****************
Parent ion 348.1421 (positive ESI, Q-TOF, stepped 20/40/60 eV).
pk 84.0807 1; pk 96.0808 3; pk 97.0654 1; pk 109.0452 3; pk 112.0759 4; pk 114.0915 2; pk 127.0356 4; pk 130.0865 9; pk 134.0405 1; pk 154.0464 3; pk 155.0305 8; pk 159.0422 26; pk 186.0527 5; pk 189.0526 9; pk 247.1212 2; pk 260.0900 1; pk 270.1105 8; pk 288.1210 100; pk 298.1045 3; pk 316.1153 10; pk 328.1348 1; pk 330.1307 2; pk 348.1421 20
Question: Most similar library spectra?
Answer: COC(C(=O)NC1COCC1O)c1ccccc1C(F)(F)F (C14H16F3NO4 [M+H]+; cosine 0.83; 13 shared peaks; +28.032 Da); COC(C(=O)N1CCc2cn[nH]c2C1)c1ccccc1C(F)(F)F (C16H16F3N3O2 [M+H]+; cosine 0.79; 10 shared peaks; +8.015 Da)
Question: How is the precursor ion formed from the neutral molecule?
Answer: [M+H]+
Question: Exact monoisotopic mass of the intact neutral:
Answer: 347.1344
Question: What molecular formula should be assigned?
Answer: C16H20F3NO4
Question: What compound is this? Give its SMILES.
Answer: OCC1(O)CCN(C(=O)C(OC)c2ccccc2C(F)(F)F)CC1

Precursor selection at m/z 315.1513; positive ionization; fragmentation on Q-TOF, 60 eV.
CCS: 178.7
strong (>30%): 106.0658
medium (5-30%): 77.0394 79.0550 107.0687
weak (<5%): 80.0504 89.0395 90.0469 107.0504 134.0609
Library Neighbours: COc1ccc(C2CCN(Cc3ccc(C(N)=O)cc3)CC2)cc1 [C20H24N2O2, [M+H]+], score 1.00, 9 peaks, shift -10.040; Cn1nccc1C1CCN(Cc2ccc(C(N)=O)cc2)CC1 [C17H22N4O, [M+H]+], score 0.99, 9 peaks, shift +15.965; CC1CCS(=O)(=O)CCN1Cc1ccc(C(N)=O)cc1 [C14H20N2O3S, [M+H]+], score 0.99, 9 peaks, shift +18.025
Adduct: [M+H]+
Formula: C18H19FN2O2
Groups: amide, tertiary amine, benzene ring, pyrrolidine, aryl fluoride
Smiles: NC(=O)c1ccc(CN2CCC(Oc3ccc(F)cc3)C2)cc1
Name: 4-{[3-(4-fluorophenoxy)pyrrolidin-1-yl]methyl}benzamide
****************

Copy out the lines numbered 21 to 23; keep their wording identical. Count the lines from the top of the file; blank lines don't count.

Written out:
Groups: amide, tertiary amine, benzene ring, pyrrolidine, aryl fluoride
Smiles: NC(=O)c1ccc(CN2CCC(Oc3ccc(F)cc3)C2)cc1
Name: 4-{[3-(4-fluorophenoxy)pyrrolidin-1-yl]methyl}benzamide